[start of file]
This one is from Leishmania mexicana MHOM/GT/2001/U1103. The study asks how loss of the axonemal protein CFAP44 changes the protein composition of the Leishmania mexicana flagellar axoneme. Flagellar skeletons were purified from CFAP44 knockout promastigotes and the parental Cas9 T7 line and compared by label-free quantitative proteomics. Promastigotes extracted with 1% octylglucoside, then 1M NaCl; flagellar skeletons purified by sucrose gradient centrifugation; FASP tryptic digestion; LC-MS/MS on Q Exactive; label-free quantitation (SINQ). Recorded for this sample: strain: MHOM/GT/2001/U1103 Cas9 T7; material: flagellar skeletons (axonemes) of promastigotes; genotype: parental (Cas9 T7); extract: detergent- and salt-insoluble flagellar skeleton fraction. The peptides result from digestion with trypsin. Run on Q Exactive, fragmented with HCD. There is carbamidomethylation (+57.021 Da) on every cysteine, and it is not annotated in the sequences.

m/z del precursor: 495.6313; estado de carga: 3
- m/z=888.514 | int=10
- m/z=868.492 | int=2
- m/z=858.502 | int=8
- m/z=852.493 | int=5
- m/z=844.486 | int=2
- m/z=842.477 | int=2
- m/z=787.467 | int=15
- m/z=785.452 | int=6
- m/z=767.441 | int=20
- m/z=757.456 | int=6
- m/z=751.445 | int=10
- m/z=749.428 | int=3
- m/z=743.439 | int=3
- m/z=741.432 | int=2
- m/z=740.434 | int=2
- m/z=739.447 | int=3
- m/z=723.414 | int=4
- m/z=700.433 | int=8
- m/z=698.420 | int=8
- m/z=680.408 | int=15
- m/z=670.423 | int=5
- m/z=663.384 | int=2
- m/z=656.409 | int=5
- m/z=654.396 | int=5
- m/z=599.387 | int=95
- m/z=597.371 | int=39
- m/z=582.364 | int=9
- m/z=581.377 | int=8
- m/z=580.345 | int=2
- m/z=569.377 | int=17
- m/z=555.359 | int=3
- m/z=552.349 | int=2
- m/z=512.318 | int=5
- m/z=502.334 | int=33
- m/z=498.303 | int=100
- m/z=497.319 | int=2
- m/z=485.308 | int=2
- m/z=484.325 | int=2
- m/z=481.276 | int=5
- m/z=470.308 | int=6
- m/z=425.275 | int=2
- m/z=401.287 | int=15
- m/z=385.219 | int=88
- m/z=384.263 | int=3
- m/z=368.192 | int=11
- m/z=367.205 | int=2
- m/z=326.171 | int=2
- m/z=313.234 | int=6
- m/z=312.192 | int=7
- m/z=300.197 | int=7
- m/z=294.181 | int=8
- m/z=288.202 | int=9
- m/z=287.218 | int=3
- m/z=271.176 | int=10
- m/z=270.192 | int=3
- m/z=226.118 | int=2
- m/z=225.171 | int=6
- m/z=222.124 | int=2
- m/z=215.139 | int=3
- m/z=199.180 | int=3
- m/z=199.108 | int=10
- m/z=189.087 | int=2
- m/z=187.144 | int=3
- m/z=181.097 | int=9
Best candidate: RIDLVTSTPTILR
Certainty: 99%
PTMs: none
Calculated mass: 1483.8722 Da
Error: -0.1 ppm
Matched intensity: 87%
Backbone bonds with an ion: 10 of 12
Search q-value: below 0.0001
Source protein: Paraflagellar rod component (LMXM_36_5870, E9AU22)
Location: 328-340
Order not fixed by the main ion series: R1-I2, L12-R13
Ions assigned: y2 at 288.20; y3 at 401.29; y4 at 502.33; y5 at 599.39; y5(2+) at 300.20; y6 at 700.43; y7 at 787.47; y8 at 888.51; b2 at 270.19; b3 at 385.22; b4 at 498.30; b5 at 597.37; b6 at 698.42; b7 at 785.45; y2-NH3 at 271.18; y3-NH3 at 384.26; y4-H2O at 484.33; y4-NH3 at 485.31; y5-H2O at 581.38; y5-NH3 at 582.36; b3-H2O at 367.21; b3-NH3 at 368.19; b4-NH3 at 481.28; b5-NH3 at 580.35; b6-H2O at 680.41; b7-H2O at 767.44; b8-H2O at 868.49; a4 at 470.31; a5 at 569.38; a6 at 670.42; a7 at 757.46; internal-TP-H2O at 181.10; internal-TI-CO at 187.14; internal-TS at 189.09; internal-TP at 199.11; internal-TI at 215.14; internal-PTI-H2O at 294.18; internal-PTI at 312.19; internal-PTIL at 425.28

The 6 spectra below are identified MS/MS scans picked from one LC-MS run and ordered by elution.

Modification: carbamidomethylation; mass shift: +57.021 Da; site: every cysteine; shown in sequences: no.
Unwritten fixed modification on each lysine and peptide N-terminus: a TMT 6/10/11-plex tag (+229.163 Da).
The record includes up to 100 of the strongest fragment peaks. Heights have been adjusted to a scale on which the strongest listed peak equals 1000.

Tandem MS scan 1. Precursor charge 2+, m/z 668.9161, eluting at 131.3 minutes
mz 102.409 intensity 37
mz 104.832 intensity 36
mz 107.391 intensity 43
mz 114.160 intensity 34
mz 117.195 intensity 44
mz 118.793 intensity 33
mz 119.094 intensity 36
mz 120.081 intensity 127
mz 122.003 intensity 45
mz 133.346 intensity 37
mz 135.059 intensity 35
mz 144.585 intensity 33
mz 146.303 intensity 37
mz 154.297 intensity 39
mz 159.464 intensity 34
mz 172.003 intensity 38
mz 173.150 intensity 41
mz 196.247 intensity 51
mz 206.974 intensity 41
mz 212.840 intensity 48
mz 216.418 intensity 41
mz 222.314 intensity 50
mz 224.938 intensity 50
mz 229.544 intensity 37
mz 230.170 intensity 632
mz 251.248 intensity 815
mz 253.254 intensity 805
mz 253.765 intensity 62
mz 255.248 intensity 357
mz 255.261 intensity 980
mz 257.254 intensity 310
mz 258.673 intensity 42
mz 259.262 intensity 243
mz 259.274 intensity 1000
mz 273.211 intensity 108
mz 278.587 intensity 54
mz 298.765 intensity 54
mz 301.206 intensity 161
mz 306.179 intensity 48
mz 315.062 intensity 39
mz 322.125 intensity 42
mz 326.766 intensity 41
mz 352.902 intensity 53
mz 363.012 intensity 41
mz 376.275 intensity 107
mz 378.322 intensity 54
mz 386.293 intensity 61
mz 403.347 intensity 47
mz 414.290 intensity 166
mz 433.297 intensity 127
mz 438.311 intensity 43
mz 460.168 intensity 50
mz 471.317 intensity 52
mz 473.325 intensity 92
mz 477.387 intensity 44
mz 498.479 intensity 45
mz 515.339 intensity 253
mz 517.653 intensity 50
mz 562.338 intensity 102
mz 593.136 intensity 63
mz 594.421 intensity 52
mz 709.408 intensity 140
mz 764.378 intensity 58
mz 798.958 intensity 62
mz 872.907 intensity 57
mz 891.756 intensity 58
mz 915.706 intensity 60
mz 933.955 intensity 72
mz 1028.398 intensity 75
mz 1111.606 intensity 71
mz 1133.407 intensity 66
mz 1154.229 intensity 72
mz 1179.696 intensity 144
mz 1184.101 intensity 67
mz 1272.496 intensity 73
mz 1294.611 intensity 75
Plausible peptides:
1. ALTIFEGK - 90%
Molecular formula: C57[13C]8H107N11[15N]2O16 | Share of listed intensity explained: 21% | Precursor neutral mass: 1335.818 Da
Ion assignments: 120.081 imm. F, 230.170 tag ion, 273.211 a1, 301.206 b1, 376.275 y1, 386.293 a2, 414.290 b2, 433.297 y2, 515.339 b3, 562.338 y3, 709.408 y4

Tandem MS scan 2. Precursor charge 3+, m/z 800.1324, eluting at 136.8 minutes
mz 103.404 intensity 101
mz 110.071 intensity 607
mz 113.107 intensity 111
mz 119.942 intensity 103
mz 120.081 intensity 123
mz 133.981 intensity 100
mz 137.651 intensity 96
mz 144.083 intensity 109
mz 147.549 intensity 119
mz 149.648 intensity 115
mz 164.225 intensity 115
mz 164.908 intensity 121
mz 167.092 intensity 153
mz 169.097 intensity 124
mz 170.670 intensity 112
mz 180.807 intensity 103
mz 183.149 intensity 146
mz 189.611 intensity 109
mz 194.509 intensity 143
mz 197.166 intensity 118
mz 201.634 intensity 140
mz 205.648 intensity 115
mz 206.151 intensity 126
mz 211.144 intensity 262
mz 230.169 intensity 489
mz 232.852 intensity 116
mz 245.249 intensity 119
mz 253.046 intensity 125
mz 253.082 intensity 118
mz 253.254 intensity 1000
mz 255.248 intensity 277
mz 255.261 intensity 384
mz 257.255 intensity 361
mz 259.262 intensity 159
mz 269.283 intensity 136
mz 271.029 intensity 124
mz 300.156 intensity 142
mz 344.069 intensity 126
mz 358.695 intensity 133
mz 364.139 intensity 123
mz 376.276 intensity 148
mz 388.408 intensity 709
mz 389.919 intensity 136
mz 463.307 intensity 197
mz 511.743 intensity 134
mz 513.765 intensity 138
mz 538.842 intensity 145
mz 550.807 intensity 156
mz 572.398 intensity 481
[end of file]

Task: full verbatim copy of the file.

This one is from Leishmania mexicana MHOM/GT/2001/U1103. The study asks how loss of the axonemal protein CFAP44 changes the protein composition of the Leishmania mexicana flagellar axoneme. Flagellar skeletons were purified from CFAP44 knockout promastigotes and the parental Cas9 T7 line and compared by label-free quantitative proteomics. Promastigotes extracted with 1% octylglucoside, then 1M NaCl; flagellar skeletons purified by sucrose gradient centrifugation; FASP tryptic digestion; LC-MS/MS on Q Exactive; label-free quantitation (SINQ). Recorded for this sample: strain: MHOM/GT/2001/U1103 Cas9 T7; material: flagellar skeletons (axonemes) of promastigotes; genotype: parental (Cas9 T7); extract: detergent- and salt-insoluble flagellar skeleton fraction. The peptides result from digestion with trypsin. Run on Q Exactive, fragmented with HCD. There is carbamidomethylation (+57.021 Da) on every cysteine, and it is not annotated in the sequences.

m/z del precursor: 495.6313; estado de carga: 3
- m/z=888.514 | int=10
- m/z=868.492 | int=2
- m/z=858.502 | int=8
- m/z=852.493 | int=5
- m/z=844.486 | int=2
- m/z=842.477 | int=2
- m/z=787.467 | int=15
- m/z=785.452 | int=6
- m/z=767.441 | int=20
- m/z=757.456 | int=6
- m/z=751.445 | int=10
- m/z=749.428 | int=3
- m/z=743.439 | int=3
- m/z=741.432 | int=2
- m/z=740.434 | int=2
- m/z=739.447 | int=3
- m/z=723.414 | int=4
- m/z=700.433 | int=8
- m/z=698.420 | int=8
- m/z=680.408 | int=15
- m/z=670.423 | int=5
- m/z=663.384 | int=2
- m/z=656.409 | int=5
- m/z=654.396 | int=5
- m/z=599.387 | int=95
- m/z=597.371 | int=39
- m/z=582.364 | int=9
- m/z=581.377 | int=8
- m/z=580.345 | int=2
- m/z=569.377 | int=17
- m/z=555.359 | int=3
- m/z=552.349 | int=2
- m/z=512.318 | int=5
- m/z=502.334 | int=33
- m/z=498.303 | int=100
- m/z=497.319 | int=2
- m/z=485.308 | int=2
- m/z=484.325 | int=2
- m/z=481.276 | int=5
- m/z=470.308 | int=6
- m/z=425.275 | int=2
- m/z=401.287 | int=15
- m/z=385.219 | int=88
- m/z=384.263 | int=3
- m/z=368.192 | int=11
- m/z=367.205 | int=2
- m/z=326.171 | int=2
- m/z=313.234 | int=6
- m/z=312.192 | int=7
- m/z=300.197 | int=7
- m/z=294.181 | int=8
- m/z=288.202 | int=9
- m/z=287.218 | int=3
- m/z=271.176 | int=10
- m/z=270.192 | int=3
- m/z=226.118 | int=2
- m/z=225.171 | int=6
- m/z=222.124 | int=2
- m/z=215.139 | int=3
- m/z=199.180 | int=3
- m/z=199.108 | int=10
- m/z=189.087 | int=2
- m/z=187.144 | int=3
- m/z=181.097 | int=9
Best candidate: RIDLVTSTPTILR
Certainty: 99%
PTMs: none
Calculated mass: 1483.8722 Da
Error: -0.1 ppm
Matched intensity: 87%
Backbone bonds with an ion: 10 of 12
Search q-value: below 0.0001
Source protein: Paraflagellar rod component (LMXM_36_5870, E9AU22)
Location: 328-340
Order not fixed by the main ion series: R1-I2, L12-R13
Ions assigned: y2 at 288.20; y3 at 401.29; y4 at 502.33; y5 at 599.39; y5(2+) at 300.20; y6 at 700.43; y7 at 787.47; y8 at 888.51; b2 at 270.19; b3 at 385.22; b4 at 498.30; b5 at 597.37; b6 at 698.42; b7 at 785.45; y2-NH3 at 271.18; y3-NH3 at 384.26; y4-H2O at 484.33; y4-NH3 at 485.31; y5-H2O at 581.38; y5-NH3 at 582.36; b3-H2O at 367.21; b3-NH3 at 368.19; b4-NH3 at 481.28; b5-NH3 at 580.35; b6-H2O at 680.41; b7-H2O at 767.44; b8-H2O at 868.49; a4 at 470.31; a5 at 569.38; a6 at 670.42; a7 at 757.46; internal-TP-H2O at 181.10; internal-TI-CO at 187.14; internal-TS at 189.09; internal-TP at 199.11; internal-TI at 215.14; internal-PTI-H2O at 294.18; internal-PTI at 312.19; internal-PTIL at 425.28

The 6 spectra below are identified MS/MS scans picked from one LC-MS run and ordered by elution.

Modification: carbamidomethylation; mass shift: +57.021 Da; site: every cysteine; shown in sequences: no.
Unwritten fixed modification on each lysine and peptide N-terminus: a TMT 6/10/11-plex tag (+229.163 Da).
The record includes up to 100 of the strongest fragment peaks. Heights have been adjusted to a scale on which the strongest listed peak equals 1000.

Tandem MS scan 1. Precursor charge 2+, m/z 668.9161, eluting at 131.3 minutes
mz 102.409 intensity 37
mz 104.832 intensity 36
mz 107.391 intensity 43
mz 114.160 intensity 34
mz 117.195 intensity 44
mz 118.793 intensity 33
mz 119.094 intensity 36
mz 120.081 intensity 127
mz 122.003 intensity 45
mz 133.346 intensity 37
mz 135.059 intensity 35
mz 144.585 intensity 33
mz 146.303 intensity 37
mz 154.297 intensity 39
mz 159.464 intensity 34
mz 172.003 intensity 38
mz 173.150 intensity 41
mz 196.247 intensity 51
mz 206.974 intensity 41
mz 212.840 intensity 48
mz 216.418 intensity 41
mz 222.314 intensity 50
mz 224.938 intensity 50
mz 229.544 intensity 37
mz 230.170 intensity 632
mz 251.248 intensity 815
mz 253.254 intensity 805
mz 253.765 intensity 62
mz 255.248 intensity 357
mz 255.261 intensity 980
mz 257.254 intensity 310
mz 258.673 intensity 42
mz 259.262 intensity 243
mz 259.274 intensity 1000
mz 273.211 intensity 108
mz 278.587 intensity 54
mz 298.765 intensity 54
mz 301.206 intensity 161
mz 306.179 intensity 48
mz 315.062 intensity 39
mz 322.125 intensity 42
mz 326.766 intensity 41
mz 352.902 intensity 53
mz 363.012 intensity 41
mz 376.275 intensity 107
mz 378.322 intensity 54
mz 386.293 intensity 61
mz 403.347 intensity 47
mz 414.290 intensity 166
mz 433.297 intensity 127
mz 438.311 intensity 43
mz 460.168 intensity 50
mz 471.317 intensity 52
mz 473.325 intensity 92
mz 477.387 intensity 44
mz 498.479 intensity 45
mz 515.339 intensity 253
mz 517.653 intensity 50
mz 562.338 intensity 102
mz 593.136 intensity 63
mz 594.421 intensity 52
mz 709.408 intensity 140
mz 764.378 intensity 58
mz 798.958 intensity 62
mz 872.907 intensity 57
mz 891.756 intensity 58
mz 915.706 intensity 60
mz 933.955 intensity 72
mz 1028.398 intensity 75
mz 1111.606 intensity 71
mz 1133.407 intensity 66
mz 1154.229 intensity 72
mz 1179.696 intensity 144
mz 1184.101 intensity 67
mz 1272.496 intensity 73
mz 1294.611 intensity 75
Plausible peptides:
1. ALTIFEGK - 90%
Molecular formula: C57[13C]8H107N11[15N]2O16 | Share of listed intensity explained: 21% | Precursor neutral mass: 1335.818 Da
Ion assignments: 120.081 imm. F, 230.170 tag ion, 273.211 a1, 301.206 b1, 376.275 y1, 386.293 a2, 414.290 b2, 433.297 y2, 515.339 b3, 562.338 y3, 709.408 y4

Tandem MS scan 2. Precursor charge 3+, m/z 800.1324, eluting at 136.8 minutes
mz 103.404 intensity 101
mz 110.071 intensity 607
mz 113.107 intensity 111
mz 119.942 intensity 103
mz 120.081 intensity 123
mz 133.981 intensity 100
mz 137.651 intensity 96
mz 144.083 intensity 109
mz 147.549 intensity 119
mz 149.648 intensity 115
mz 164.225 intensity 115
mz 164.908 intensity 121
mz 167.092 intensity 153
mz 169.097 intensity 124
mz 170.670 intensity 112
mz 180.807 intensity 103
mz 183.149 intensity 146
mz 189.611 intensity 109
mz 194.509 intensity 143
mz 197.166 intensity 118
mz 201.634 intensity 140
mz 205.648 intensity 115
mz 206.151 intensity 126
mz 211.144 intensity 262
mz 230.169 intensity 489
mz 232.852 intensity 116
mz 245.249 intensity 119
mz 253.046 intensity 125
mz 253.082 intensity 118
mz 253.254 intensity 1000
mz 255.248 intensity 277
mz 255.261 intensity 384
mz 257.255 intensity 361
mz 259.262 intensity 159
mz 269.283 intensity 136
mz 271.029 intensity 124
mz 300.156 intensity 142
mz 344.069 intensity 126
mz 358.695 intensity 133
mz 364.139 intensity 123
mz 376.276 intensity 148
mz 388.408 intensity 709
mz 389.919 intensity 136
mz 463.307 intensity 197
mz 511.743 intensity 134
mz 513.765 intensity 138
mz 538.842 intensity 145
mz 550.807 intensity 156
mz 572.398 intensity 481